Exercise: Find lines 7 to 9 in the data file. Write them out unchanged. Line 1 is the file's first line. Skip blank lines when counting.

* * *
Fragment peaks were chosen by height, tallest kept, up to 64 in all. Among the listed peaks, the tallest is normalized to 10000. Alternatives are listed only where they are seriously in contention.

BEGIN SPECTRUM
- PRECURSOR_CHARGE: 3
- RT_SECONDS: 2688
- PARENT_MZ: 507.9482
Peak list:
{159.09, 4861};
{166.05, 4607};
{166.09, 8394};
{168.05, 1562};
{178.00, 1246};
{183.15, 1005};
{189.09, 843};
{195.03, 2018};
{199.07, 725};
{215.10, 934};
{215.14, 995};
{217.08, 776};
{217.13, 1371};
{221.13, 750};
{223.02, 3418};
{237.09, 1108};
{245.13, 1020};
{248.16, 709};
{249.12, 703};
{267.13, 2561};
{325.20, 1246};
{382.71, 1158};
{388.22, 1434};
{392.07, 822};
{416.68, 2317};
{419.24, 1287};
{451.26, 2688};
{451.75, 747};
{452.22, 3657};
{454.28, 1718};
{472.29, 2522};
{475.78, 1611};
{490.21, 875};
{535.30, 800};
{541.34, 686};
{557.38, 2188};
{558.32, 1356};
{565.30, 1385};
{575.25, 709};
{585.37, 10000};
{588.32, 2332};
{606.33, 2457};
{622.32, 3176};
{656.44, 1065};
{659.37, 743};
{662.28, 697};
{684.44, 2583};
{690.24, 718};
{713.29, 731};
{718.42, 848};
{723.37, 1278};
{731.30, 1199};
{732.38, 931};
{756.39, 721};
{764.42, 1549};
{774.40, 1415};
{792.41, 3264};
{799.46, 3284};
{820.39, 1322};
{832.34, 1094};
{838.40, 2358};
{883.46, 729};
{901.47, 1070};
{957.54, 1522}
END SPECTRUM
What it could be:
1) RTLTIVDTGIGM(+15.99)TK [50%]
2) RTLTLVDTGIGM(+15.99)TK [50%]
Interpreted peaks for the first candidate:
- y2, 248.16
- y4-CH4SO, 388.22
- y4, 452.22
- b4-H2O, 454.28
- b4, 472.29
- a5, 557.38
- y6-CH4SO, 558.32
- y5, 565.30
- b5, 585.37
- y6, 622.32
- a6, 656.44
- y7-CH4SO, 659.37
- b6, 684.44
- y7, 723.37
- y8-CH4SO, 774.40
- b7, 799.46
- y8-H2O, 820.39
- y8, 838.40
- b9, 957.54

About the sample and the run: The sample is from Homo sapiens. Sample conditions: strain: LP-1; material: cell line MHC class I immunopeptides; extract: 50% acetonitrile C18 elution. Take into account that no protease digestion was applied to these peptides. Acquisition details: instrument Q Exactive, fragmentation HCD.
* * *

{159.09, 4861};
{166.05, 4607};
{166.09, 8394};